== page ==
If you’ve been following the entire Service Advisors Guide, you have probably noticed that I am a huge advocate for the Preventative Maintenance Inspection or PMI. The PMI not only provides another opportunity for increased sales for the shop, but it also lets your customers know that you have inspected their vehicle and provided them with the information they need to keep their vehicle moving safely and dependably for the least amount of investment.

I have worked at four different dealerships and consulted with several independent shops. Everyone one that did not already have a PMI system in place, I insisted they create one. The first and biggest challenge is getting everyone on board with the idea. Done correctly, I can almost guarantee that the PMI will increase sales. Notice I said if done correctly.

First is getting management to go along. The most effective way I have found here is to say something along the lines of, “Give it 90 days and if you don’t see a positive benefit, then you can go back to your old way.” I’ve not yet had anyone go back.

The second and hardest step in initiating a PMI system is getting the techs convinced. Some see it as a waste of time, others as “just another sales gimmick to get into the customers’ pockets”. Arguably, either could be correct depending on how and why services are presented. That’s where you, the advisor, come in.

Hopefully, everyone will see the immediate benefits of properly conducted PMIs. If not, here are a few ways to get the resistant technician to cooperate.

  1. The least effective way to handle this situation is to have the management say “We are going to do this. No option!”
  2. Advise the techs that anything they find, they get to fix. This ensures no “down time”. If things get a little slow, you can start calling people in for the recommended service.
  3. The last resort can be to pay the techs for each properly completed PMI. For example, in one shop, I paid .3 for every completed PMI. I also reduced payable hours by .3 if there was no PMI or was not completed correctly. It wasn’t long until everyone was playing along nicely.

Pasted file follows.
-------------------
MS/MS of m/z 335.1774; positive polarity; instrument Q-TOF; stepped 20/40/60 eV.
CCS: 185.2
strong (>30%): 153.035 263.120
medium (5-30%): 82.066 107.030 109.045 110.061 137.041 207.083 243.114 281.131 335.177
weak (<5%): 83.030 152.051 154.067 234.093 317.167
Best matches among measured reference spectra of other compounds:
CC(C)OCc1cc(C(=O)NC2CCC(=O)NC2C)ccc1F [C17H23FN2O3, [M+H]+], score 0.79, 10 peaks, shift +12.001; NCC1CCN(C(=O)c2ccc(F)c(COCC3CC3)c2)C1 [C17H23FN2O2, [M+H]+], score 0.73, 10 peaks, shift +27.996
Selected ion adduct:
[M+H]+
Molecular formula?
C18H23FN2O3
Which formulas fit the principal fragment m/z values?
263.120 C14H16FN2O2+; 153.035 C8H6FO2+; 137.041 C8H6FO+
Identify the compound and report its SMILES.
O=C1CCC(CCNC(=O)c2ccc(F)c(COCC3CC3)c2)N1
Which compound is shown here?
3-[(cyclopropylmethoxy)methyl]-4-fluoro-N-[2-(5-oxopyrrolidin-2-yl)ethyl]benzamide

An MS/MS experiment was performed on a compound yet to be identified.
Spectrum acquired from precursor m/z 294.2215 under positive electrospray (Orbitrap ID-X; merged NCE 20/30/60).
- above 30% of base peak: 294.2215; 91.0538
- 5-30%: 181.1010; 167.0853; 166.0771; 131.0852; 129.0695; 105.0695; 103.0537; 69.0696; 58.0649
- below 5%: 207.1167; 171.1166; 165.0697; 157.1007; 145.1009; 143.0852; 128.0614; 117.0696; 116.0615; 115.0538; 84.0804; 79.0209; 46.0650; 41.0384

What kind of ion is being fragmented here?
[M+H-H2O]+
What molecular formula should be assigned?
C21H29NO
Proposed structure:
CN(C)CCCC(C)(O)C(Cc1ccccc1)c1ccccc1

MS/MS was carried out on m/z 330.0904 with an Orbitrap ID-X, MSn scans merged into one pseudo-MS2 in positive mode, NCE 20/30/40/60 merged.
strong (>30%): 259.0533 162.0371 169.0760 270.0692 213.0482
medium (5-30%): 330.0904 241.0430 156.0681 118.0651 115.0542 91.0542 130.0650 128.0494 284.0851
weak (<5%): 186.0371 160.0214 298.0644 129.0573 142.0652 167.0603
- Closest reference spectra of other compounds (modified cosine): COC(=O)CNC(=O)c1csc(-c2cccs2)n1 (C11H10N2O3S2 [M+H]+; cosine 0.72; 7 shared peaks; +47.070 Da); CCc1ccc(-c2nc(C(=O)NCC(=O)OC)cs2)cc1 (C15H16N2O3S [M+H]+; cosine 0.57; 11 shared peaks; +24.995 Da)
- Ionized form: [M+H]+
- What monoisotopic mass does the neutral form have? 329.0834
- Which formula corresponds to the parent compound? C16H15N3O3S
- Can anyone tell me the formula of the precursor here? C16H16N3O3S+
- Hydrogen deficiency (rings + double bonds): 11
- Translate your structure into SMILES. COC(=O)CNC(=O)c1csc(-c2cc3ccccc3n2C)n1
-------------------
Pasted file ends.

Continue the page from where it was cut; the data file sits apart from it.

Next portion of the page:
One of the hot terms recently in the automotive industry is transparency, meaning that there is no hidden trickery going on and there is an intentional effort to show and tell every aspect of the repair process. Digital inspections and recording digital pictures make this job so much easier. Even if your shop does not perform digital inspections, digital cameras or cell phones are relatively cheap and will pay for themselves in no time. Being able to show proof that things are the way you say increases a customer’s trust and therefore willingness to approve a particular repair or service.

Another plus of keeping digital records is for that “special” customer that says his fuel tank was full when it came to your shop, or that scratch wasn’t there before. Having digital proof that the fuel level was ¼ when it arrived or that the windshield was already cracked can usually diffuse these situations quickly. Rather than accuse a client, I usually respond with “Maybe you just hadn’t noticed it before.” Or as in one case, a lady came in to pick up an older Ford Bronco that had the spare tire mounted on the back tailgate area. She said that the spare had been there when it came and we would have to replace the missing spare tire and wheel. The digital picture clearly showed that the spare was not there when the vehicle arrived. (Recording date and time can also be a plus). I suggested that maybe her husband had removed it before she brought it in for safe keeping. Challenging a customer that you suspect is trying to get over on you may make you feel good, but will alienate that client and you could easily lose that customer. Who knows, they may be telling the truth.

Even with all the proof and convincing that a customer could have, they may not approve the service. Don’t feel like you’ve failed if they say “no”. You don’t know their finances or what other issues are going on in their lives. Just make the recommendations and follow up later. Some bosses push to sell everything possible TODAY. I suggest more of a soft sell. I know that I can instantly tell when dealing with a TODAY salesperson and will walk away as soon as I get that feeling. Building rapport and trust with a customer will yield more sales in the long run than you can usually get in a one-time visit. You have to find your own way through this, and knowing the customer will definitely help.

Article By: Bruce McDowell

Bruce is currently a Service Advisor for Garber Diesel Service Truck & Trailer Service Center

Bruce’s credentials include: AMAM through AMI, ASE Certified Service Advisor, Ford Motor Company – Master Service Manager, Master Service Advisor, Master Parts Manager, Master Warranty Administrator plus 2 Management Degrees, Stationary Engineer License, and Retired Navy. And above all… modest.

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